Primary Reading Lessons: Plans for Teaching Primary Reading

Are you teaching reading at the primary, or elementary, school level? If you are, then keep reading for a few techniques and lessons you can use to help your class succeed.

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Teaching Reading to Your Primary School Class

Sparking Interest in Reading

In order to successfully improve the reading skills of your primary school students, it can help to get them motivated. Create a positive learning environment in your classroom. Maintain a sense of respect between all individuals and make sure that each student gets an equal say. Stay tuned in to the interests and lives of your students so that you can present reading materials in a relevant, relatable way.

It can be a useful to stock your classroom not only with required reading, but also with books that your class expresses interest in. Present your class with book lists on monthly or bi-monthly basis and allow them to vote on what the new books will be. Have quiet reading time where your students are allowed to read these books for fun, with no pressure involved.

Primary Reading Lessons that Increase Fluency

During primary grades, it can be integral devote a lot of instructional time to reading fluency. Kids need strong reading fluency in order to read texts quickly and without too many starts and stops. You can use phonics instruction to increase fluency because children with strong phonics skills can often sound out almost any word.

Teach your students a couple different sound combinations through direct instruction. Have them practice the sound combinations by sorting words. Write out at least five words for each sound combination on sets of note cards. Scramble up the cards and challenge your students to sort them by sound. Then, have them read all of the words aloud.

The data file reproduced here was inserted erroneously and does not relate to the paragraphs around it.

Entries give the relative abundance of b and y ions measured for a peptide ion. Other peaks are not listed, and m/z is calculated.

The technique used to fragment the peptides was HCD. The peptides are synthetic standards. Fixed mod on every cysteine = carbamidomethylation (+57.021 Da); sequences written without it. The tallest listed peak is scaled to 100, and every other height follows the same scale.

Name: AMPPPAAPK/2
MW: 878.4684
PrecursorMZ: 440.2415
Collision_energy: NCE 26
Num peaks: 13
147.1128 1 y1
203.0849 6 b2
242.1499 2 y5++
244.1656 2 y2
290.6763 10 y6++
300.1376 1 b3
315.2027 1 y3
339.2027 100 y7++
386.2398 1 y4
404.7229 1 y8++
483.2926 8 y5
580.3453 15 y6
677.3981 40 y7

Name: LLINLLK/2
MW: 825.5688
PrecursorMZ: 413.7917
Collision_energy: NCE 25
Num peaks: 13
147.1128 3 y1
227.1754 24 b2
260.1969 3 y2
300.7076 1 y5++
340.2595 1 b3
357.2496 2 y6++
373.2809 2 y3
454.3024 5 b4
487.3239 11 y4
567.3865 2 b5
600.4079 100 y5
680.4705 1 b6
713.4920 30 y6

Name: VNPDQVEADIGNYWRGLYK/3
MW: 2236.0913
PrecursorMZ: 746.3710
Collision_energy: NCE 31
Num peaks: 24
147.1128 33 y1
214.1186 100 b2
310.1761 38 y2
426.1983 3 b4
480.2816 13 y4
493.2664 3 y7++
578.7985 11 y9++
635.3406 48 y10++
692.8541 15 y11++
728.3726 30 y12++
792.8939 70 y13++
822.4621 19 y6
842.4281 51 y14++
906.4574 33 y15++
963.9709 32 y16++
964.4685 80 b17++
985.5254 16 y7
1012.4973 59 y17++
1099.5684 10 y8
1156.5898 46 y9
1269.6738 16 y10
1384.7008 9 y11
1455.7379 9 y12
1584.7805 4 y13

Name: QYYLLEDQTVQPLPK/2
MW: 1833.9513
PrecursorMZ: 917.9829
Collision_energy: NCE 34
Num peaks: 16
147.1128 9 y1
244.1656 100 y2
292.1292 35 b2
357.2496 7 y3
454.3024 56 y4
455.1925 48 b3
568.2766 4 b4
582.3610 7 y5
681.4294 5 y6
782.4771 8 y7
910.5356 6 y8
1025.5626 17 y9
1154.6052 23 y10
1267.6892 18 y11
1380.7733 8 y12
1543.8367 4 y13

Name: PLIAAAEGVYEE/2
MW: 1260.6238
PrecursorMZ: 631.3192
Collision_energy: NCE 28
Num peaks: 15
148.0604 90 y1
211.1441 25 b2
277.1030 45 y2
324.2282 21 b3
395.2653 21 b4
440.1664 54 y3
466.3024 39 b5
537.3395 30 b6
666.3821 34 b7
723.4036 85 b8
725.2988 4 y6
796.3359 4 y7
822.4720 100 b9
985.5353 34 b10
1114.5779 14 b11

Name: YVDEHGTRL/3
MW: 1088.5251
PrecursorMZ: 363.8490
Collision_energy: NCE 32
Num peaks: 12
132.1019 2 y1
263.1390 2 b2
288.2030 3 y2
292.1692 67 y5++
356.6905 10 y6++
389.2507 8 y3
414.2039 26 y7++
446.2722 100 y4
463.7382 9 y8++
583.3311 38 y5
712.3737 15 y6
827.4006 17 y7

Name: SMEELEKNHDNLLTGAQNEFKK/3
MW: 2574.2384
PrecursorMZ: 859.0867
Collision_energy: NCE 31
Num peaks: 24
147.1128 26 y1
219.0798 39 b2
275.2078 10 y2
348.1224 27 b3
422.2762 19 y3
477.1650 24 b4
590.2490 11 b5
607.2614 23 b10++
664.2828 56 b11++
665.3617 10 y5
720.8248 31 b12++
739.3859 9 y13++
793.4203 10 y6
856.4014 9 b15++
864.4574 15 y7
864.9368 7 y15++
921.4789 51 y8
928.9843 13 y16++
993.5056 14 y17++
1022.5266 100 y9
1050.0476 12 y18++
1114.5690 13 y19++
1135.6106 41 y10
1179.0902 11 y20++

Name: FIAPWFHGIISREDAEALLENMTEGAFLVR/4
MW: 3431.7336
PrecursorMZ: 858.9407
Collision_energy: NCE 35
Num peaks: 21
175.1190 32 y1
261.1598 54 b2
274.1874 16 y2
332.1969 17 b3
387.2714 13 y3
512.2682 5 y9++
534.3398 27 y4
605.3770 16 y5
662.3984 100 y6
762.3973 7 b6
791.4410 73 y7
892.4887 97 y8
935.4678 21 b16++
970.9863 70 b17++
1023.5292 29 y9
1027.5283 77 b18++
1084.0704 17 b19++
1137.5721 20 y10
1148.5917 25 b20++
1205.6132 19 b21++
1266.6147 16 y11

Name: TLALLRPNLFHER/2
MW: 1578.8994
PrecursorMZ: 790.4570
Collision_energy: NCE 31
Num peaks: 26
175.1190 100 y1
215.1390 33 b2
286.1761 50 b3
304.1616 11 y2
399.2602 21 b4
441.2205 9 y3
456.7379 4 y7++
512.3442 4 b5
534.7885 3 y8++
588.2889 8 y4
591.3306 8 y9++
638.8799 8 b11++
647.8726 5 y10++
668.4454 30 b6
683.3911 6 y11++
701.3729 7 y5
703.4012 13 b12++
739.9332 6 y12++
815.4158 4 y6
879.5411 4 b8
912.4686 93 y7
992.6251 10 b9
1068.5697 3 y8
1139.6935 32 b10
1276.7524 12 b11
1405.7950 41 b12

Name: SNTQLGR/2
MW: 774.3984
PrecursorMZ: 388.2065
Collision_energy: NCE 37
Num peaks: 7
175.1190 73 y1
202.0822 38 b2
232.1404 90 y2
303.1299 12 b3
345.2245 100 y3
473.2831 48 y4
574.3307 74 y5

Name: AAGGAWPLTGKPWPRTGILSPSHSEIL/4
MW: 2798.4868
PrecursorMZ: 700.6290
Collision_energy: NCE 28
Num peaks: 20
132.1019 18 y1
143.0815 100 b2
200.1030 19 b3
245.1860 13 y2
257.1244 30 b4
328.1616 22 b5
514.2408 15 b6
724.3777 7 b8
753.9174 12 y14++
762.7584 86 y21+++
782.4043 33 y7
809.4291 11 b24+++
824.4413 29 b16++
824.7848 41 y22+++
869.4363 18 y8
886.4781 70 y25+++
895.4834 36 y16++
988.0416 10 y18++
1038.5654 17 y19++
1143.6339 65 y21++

Select books that focus on certain sounds. Make photocopies of the books and let students search for all of the words that use a particular sound. Anytime they find a word, they can highlight it.

Divide students into groups. Assign each group a sound or letter combination and challenge them to come up with as many words as possible that use that sound. Ask them to list all of the words on a piece of paper. Allow your students to use a dictionary if they're struggling with spellings. Post the papers around the room for your class to refer to when they're unsure of a word's pronunciation.

Helping Students with Reading Comprehension

Before you start reading a text to the class or have them read it themselves, do some pre-reading activities. For example, before starting a book, have a class discussion about what your students think the narrative will be about. Have your students look over the table of contents and discuss the way in which the book's presented and what that could mean about it. Skim a bit of the text as a class to prepare for more in-depth reading.

As you read a text, have discussions. The more your class is able to formulate their own opinions and ideas, the more they are reading critically. Ask your class to analyze character motivations and try to predict what will happen next in a story. As your class reads, ask them to highlight new vocabulary words they may not know. Make a class list of these terms and hang it on the wall.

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